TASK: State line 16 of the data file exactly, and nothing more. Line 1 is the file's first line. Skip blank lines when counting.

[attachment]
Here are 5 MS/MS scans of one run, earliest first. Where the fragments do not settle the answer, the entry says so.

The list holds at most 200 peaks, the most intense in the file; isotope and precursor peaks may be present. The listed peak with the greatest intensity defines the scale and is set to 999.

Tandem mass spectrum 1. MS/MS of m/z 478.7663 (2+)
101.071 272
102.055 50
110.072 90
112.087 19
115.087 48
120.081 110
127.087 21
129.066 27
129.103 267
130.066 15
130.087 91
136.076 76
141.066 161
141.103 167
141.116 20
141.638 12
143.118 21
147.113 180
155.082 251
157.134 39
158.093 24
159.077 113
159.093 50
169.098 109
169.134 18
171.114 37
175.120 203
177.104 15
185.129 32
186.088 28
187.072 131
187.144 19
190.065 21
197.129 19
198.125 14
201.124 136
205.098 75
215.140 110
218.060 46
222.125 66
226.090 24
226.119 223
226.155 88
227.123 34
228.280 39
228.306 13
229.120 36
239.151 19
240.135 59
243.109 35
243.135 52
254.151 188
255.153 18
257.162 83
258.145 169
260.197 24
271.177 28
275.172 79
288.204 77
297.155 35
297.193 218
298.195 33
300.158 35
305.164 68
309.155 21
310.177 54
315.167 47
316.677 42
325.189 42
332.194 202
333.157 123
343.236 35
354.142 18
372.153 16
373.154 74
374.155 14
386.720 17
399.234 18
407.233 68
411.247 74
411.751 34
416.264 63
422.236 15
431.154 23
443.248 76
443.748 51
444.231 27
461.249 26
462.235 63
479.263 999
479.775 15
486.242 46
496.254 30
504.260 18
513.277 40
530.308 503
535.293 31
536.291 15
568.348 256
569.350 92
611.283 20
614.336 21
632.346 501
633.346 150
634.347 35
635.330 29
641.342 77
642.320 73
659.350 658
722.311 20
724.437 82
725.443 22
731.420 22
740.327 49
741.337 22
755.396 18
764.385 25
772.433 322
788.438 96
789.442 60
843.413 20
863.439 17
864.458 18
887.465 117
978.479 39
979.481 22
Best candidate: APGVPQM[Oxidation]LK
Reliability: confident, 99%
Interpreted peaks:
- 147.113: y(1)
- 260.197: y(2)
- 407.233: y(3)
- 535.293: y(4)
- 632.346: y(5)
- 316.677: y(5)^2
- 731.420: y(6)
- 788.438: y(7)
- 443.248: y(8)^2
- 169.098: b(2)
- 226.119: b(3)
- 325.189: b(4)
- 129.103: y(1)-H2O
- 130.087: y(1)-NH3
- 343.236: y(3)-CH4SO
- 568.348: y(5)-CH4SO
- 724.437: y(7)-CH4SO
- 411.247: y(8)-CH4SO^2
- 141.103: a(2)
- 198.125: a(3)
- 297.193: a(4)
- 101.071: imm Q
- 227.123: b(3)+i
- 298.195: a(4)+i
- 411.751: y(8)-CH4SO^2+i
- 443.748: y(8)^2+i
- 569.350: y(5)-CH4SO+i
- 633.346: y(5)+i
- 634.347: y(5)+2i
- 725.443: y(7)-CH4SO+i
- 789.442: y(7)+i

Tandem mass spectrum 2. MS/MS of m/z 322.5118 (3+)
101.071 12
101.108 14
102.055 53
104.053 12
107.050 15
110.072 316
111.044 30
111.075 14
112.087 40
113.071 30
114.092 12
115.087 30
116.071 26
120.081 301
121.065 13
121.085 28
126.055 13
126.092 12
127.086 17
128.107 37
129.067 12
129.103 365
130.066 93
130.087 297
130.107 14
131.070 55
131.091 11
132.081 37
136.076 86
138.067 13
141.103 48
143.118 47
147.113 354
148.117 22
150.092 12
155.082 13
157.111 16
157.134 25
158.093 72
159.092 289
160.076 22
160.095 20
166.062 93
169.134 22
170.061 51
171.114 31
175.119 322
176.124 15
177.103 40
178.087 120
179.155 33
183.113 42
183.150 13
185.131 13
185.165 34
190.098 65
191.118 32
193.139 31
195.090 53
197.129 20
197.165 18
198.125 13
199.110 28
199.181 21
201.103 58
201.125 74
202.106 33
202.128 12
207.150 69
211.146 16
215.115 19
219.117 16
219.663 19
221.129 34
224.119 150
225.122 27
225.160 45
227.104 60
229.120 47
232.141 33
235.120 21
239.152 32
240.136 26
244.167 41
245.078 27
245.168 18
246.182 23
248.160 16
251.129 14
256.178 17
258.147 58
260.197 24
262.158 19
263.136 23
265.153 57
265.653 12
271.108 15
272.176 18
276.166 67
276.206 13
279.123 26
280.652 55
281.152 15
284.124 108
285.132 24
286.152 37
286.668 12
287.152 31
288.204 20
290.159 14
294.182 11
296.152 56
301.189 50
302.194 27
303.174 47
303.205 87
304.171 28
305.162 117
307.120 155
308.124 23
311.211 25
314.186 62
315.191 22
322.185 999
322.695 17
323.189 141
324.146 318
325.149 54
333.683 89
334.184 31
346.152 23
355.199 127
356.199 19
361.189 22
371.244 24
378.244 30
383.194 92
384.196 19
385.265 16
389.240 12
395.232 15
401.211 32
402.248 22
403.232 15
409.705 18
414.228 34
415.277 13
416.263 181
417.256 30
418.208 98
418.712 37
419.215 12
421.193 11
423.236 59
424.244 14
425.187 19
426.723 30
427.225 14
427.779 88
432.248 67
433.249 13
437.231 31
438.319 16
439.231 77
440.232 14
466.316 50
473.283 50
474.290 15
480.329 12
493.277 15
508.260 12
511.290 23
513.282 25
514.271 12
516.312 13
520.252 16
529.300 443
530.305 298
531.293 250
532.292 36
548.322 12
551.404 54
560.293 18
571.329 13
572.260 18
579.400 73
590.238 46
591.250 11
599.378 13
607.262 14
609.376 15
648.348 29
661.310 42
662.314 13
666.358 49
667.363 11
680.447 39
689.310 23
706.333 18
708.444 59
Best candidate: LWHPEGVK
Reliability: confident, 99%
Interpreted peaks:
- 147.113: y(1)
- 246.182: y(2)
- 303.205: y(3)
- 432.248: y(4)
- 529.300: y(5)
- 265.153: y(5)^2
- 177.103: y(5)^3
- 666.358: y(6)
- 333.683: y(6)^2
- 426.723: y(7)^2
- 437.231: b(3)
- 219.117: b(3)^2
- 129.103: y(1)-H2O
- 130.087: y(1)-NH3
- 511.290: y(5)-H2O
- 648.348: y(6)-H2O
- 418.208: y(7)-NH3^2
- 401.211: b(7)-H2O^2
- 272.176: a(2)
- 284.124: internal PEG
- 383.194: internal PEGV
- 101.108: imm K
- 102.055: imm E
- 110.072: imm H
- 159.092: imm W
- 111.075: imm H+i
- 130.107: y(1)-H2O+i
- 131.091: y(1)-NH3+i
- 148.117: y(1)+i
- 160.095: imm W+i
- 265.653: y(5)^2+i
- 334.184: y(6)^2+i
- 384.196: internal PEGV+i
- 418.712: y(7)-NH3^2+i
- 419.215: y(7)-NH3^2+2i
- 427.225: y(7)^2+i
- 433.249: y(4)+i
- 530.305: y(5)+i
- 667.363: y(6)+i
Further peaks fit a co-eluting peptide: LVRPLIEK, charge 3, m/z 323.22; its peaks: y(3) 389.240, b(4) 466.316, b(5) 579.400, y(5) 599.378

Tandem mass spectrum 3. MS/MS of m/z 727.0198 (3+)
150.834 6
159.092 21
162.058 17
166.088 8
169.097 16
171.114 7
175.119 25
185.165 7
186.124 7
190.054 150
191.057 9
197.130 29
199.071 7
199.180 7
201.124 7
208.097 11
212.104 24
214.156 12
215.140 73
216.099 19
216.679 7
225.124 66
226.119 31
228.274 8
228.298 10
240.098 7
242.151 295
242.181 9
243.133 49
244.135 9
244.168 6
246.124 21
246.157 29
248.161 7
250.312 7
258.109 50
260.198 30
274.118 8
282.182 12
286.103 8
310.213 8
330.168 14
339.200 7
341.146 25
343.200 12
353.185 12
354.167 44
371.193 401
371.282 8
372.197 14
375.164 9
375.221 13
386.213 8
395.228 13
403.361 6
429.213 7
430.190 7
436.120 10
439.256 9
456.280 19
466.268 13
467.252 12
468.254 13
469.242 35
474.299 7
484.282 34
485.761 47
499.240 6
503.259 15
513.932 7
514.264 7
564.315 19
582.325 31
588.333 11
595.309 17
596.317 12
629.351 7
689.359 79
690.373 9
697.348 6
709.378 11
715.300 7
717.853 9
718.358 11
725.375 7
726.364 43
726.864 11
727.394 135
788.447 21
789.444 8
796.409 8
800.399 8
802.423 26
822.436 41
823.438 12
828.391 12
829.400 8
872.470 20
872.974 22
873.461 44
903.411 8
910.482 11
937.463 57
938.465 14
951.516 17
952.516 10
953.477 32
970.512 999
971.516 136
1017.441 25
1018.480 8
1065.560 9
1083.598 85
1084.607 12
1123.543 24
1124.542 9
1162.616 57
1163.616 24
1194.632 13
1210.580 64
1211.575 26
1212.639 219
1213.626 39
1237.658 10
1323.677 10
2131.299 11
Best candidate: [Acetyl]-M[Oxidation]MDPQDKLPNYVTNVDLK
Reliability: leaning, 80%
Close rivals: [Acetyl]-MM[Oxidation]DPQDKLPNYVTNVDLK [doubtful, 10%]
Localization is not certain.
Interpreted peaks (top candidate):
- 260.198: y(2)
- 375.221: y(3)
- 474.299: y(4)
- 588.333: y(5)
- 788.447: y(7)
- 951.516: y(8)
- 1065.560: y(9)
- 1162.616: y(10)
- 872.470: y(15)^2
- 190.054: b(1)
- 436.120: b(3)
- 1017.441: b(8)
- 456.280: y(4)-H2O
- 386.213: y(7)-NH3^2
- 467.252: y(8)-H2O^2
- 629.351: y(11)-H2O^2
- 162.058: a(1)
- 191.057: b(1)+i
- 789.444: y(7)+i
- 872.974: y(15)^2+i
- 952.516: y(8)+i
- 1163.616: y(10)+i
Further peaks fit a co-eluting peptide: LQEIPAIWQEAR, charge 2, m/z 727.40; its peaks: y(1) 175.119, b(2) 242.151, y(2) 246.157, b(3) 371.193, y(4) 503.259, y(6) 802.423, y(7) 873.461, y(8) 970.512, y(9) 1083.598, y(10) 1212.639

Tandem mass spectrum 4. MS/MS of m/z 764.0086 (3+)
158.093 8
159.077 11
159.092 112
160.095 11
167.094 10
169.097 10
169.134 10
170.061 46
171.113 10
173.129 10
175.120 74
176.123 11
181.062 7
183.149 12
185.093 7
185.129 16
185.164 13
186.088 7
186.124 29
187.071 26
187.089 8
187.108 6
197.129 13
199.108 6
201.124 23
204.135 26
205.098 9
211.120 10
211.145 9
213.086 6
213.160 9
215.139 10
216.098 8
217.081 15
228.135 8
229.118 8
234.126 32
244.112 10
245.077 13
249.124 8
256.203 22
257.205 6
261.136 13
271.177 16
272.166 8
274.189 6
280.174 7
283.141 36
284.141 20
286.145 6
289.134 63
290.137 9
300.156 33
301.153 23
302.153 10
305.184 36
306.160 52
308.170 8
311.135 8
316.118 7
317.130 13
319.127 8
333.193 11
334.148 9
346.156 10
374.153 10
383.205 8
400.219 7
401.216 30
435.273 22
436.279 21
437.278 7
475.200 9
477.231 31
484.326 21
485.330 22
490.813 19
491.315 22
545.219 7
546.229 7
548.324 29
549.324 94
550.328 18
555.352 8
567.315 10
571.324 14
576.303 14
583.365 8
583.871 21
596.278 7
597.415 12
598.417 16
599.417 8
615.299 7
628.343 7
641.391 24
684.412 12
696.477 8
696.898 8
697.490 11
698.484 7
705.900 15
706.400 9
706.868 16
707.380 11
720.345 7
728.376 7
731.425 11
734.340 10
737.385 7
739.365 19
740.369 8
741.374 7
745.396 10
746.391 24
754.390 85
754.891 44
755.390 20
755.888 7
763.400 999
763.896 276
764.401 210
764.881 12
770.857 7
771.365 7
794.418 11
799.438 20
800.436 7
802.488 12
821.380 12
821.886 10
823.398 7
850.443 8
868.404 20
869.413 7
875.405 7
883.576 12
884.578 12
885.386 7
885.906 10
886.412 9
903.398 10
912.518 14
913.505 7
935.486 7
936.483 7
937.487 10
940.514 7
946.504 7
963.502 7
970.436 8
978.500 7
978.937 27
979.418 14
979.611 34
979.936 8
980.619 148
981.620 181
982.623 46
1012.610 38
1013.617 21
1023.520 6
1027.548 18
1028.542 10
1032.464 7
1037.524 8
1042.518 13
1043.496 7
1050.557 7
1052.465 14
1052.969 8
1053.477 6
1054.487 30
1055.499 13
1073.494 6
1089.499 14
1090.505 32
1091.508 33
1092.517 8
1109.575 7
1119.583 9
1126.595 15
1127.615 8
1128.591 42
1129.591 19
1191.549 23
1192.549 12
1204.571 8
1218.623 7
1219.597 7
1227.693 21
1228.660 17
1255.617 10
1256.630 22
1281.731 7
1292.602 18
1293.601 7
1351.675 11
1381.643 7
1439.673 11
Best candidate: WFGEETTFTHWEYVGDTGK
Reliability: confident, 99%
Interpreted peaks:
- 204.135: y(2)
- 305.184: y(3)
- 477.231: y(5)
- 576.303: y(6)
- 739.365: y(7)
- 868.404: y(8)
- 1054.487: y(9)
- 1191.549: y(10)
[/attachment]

141.066 161